Case Studies: Defences in Criminal Law 1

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  • Case Studies: Defences in Criminal Law 1
    • Honest Mistake
      • R v Tolson (1889)
        • Appellant married in Sept 1880
        • 6 years later she remarried, 11 months later husband turned up
        • Dec 1881: Husband went missing, told he had been on ship lost at sea
        • Held: she was afforded defence of mistake as it was reasonable to believe her husband was dead
        • Charged with offence of bigomy
      • DPP v Morgan (1976)
        • He told them she would be consenting, but would protest to enhance her sexual arousal
        • Drinking with fellow officer in RAF, invited them back to his house to have sex with his wife
        • Wife made it clear she was not consenting and sustained physical injuries
        • 3 appellants convicted of ****
        • Judge directed jury: D's belief in consent had to be reasonably held
        • Held: the belief must be genuine and honest. No requirement that the belief was reasonable. Convictions upheld
        • Convicted of **** and appealed that belief need not be reasonably held
    • Mistake of Fact
      • Beckford v The Queen (1988)
        • Convicted of murder. Appealed contending judge was wrong to direct jury that the mistake must be reasonably held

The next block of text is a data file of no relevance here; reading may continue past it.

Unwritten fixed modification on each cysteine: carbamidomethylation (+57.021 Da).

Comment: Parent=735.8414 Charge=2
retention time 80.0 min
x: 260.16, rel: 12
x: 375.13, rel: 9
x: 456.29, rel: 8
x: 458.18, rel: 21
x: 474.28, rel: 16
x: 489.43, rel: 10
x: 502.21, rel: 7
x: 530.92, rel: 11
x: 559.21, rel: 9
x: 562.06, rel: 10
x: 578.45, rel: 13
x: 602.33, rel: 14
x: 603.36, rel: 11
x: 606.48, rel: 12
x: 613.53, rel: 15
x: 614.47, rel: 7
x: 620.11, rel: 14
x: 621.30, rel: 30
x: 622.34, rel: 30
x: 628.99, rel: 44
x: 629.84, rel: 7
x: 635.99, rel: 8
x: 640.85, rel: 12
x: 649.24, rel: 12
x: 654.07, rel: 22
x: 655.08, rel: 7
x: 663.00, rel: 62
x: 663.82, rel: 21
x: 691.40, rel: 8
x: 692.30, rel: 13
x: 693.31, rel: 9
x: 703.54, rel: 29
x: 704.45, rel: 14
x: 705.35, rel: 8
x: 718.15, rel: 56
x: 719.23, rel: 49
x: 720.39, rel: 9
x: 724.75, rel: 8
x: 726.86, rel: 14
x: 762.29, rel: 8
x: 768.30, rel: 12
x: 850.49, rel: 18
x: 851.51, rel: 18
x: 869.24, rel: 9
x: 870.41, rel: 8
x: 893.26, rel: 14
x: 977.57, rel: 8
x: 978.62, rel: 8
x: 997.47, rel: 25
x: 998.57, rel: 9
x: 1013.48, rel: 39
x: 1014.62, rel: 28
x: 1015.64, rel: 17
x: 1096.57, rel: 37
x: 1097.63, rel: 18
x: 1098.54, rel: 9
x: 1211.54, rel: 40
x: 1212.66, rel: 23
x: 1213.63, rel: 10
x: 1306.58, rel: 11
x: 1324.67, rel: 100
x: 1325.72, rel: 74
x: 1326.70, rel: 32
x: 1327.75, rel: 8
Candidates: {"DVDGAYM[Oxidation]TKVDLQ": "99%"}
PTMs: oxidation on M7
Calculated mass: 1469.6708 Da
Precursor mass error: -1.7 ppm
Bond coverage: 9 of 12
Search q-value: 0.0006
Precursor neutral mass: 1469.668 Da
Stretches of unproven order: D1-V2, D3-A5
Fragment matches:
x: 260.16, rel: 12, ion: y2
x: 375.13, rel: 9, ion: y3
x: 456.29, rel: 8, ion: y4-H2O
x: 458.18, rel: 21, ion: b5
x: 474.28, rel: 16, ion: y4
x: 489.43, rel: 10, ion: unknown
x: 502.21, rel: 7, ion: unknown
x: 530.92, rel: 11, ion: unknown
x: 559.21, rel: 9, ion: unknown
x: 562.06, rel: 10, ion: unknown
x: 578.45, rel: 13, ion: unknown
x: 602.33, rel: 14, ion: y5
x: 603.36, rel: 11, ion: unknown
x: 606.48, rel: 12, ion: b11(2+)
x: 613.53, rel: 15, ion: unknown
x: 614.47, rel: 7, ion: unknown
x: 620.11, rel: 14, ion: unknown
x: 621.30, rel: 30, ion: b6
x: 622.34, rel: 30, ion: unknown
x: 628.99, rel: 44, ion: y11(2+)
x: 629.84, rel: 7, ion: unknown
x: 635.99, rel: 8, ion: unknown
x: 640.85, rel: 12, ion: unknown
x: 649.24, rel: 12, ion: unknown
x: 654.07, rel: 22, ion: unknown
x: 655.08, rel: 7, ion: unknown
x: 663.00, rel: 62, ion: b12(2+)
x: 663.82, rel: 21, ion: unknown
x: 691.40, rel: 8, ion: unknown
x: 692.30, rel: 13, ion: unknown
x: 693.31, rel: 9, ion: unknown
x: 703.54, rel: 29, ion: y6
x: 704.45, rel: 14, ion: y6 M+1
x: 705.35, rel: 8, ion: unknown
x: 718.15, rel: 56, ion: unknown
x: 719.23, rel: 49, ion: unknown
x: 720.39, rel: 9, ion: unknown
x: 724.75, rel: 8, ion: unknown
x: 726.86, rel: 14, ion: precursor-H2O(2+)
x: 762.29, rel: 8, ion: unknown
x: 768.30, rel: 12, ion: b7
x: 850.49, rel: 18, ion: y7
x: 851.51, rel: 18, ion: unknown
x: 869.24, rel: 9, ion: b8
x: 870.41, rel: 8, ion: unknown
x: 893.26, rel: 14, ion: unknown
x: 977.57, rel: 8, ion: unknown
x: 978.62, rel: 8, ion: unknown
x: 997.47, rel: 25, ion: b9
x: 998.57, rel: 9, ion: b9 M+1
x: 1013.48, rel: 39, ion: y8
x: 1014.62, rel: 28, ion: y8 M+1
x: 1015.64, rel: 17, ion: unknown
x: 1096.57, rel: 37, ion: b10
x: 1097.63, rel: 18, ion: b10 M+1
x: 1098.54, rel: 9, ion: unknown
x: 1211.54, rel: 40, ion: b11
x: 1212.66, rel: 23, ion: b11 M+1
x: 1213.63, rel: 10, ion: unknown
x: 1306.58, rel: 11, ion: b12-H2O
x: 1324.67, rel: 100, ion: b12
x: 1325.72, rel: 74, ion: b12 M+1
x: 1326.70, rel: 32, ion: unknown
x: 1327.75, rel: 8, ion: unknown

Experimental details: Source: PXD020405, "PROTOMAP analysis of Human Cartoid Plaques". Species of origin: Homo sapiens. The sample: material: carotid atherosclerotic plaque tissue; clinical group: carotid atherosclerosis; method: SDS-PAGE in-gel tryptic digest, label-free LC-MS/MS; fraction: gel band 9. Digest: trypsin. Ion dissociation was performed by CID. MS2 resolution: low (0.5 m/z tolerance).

• Held: appeal allowed and conviction quashed. Self-defence
        • No gun ever found. Trial directed jury: man attacked when he believes his life to be in danger may use such force as on reasonable grounds he thinks necessary in order to resist the attack and if using such force he kills the assailant he is not guilty of any crime
        • Appellant said that on arrival, he saw man with what looked like gun. Appellant stated Barnes fired at police, so he fired back, killing him
        • Appellant was armed police man where it was alleged that V (Chester Barnes) was terrorising his mother with a gun
    • Duress
      • Z (2005)
        • Self-induced duress
      • Howe (1987)
      • Gotts (1992)
      • Objective Test
        • Flatt (1996)
          • According to appellant, supplier told him to look after some drugs otherwise he'd shoot his mother, grandmother and girlfriend
          • Appellant was drug addict, indebted to his supplier
          • Convicted of possession with intent to supply. Appealed contending that in assessing whether a person of reasonable firmness would have acted as he did, his characteristics of being a drug addict should have been considered
          • Held: appeal dismissed and conviction upheld. Drug addiction= self-induced condition not characteristic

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